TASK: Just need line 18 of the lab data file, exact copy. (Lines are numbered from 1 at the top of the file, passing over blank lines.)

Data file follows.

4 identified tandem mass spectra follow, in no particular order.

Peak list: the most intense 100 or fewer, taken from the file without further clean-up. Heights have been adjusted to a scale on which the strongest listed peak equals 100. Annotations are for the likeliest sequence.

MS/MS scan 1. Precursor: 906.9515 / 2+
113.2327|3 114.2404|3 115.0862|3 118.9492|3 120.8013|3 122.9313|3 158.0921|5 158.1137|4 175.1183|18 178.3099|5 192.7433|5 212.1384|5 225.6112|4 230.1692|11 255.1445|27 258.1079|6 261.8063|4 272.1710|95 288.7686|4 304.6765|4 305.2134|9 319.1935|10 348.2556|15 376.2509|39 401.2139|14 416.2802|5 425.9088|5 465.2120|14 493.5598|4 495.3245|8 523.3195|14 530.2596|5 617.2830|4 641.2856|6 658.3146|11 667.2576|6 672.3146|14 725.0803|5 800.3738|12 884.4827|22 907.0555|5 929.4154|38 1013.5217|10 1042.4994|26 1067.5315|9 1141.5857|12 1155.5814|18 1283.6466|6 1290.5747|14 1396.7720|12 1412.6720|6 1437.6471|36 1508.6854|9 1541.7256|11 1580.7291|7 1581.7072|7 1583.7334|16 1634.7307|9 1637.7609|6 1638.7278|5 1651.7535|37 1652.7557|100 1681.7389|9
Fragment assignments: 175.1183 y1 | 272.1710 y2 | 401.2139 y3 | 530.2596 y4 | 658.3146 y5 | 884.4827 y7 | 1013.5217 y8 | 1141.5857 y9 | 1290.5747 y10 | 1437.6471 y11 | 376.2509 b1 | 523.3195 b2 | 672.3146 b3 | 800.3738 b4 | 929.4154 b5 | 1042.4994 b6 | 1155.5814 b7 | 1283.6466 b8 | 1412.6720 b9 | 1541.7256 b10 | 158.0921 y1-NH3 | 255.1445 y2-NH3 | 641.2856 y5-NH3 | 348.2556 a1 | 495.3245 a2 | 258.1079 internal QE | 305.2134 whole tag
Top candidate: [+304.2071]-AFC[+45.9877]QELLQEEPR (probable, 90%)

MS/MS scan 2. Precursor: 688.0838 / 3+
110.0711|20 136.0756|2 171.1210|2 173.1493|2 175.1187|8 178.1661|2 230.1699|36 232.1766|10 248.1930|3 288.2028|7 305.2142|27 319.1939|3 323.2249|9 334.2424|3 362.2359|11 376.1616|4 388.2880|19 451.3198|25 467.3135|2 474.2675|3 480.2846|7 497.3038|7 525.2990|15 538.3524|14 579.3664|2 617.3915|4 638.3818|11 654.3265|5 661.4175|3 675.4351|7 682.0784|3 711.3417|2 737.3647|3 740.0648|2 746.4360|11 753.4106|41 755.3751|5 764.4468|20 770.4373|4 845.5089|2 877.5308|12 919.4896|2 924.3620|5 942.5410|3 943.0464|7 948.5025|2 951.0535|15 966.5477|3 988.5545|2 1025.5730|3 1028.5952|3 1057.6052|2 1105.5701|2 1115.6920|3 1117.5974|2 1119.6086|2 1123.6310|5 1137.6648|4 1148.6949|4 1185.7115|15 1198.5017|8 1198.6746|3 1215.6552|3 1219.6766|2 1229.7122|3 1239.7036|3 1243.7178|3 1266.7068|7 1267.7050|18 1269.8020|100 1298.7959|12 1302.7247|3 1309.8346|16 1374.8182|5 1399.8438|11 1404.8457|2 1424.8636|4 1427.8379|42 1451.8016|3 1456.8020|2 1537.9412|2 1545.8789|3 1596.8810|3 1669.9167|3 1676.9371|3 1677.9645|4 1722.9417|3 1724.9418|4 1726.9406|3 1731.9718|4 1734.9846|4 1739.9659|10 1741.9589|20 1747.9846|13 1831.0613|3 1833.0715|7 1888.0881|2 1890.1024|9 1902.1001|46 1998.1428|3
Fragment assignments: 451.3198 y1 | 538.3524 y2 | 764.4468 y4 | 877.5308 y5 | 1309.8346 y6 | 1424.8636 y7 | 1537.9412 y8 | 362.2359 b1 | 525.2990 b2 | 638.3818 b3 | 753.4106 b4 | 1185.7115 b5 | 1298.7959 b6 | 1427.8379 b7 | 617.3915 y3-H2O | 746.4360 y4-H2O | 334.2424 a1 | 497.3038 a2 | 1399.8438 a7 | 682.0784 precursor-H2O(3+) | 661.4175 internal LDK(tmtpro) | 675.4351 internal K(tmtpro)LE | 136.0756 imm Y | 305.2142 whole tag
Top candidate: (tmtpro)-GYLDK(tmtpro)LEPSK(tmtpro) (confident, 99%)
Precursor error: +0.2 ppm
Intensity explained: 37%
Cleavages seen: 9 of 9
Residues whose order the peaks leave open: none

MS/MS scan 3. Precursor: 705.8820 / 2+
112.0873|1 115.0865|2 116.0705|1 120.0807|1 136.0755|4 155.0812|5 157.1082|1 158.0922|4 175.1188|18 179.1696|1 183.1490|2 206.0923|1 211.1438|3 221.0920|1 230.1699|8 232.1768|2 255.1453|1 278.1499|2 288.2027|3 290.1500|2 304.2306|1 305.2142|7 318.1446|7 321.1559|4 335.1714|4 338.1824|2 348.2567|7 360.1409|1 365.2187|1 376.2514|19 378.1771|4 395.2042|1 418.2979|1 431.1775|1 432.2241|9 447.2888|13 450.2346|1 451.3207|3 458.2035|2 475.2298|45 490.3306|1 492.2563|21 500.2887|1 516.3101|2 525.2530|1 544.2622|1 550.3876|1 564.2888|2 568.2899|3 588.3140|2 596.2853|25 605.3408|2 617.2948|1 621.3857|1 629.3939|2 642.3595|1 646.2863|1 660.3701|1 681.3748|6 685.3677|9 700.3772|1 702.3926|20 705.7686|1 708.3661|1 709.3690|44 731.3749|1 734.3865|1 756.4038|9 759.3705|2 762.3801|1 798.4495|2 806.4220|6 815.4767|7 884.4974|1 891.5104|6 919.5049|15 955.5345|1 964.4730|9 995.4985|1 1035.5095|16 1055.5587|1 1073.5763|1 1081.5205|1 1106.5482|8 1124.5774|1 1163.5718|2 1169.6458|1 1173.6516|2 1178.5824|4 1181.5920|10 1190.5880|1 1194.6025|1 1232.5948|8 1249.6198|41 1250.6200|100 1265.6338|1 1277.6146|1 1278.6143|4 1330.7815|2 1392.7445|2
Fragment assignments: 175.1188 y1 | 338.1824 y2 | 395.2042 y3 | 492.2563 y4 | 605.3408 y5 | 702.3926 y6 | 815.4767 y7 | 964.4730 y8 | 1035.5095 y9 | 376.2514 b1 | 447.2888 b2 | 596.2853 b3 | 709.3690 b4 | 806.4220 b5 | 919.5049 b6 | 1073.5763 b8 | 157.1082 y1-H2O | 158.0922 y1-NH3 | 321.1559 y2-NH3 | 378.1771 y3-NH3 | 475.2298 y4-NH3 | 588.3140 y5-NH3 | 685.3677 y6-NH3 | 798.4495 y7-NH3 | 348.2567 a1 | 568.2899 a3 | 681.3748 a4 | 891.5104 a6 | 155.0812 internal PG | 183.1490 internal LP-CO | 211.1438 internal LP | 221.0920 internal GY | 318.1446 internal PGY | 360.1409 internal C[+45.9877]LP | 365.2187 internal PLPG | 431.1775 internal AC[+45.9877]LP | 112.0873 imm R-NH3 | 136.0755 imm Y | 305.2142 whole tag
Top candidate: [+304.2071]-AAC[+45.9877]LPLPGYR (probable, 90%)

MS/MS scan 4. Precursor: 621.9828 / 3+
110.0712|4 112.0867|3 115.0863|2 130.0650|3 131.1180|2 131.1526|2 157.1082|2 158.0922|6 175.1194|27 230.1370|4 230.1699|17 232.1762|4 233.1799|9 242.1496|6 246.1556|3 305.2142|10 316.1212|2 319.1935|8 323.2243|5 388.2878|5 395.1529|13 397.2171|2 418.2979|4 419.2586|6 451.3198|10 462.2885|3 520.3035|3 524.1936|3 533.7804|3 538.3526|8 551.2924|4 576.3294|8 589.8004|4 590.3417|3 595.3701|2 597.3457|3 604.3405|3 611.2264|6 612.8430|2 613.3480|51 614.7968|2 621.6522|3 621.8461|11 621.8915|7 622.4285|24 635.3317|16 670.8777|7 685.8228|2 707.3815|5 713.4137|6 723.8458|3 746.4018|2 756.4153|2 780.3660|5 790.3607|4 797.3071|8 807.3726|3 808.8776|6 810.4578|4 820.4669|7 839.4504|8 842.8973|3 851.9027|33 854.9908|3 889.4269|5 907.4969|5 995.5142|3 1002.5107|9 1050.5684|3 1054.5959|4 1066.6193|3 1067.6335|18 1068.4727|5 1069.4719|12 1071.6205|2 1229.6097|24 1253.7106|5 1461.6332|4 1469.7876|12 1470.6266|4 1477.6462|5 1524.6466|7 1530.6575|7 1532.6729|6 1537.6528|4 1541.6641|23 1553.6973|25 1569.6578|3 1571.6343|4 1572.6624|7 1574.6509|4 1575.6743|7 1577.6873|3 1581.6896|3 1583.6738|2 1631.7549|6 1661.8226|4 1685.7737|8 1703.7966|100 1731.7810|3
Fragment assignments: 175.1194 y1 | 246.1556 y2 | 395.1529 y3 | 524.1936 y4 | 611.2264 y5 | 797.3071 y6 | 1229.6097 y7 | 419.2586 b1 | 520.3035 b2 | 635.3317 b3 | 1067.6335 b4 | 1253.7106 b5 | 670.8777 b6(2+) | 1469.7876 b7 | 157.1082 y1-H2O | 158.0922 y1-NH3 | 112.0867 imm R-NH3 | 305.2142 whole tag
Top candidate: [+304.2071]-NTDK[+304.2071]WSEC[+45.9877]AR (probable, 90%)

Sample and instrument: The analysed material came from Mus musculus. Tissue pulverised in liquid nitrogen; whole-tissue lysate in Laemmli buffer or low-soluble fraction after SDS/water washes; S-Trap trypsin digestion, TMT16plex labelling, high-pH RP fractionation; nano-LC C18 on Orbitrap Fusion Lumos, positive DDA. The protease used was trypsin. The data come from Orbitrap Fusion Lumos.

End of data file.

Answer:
Top candidate: [+304.2071]-AAC[+45.9877]LPLPGYR (probable, 90%)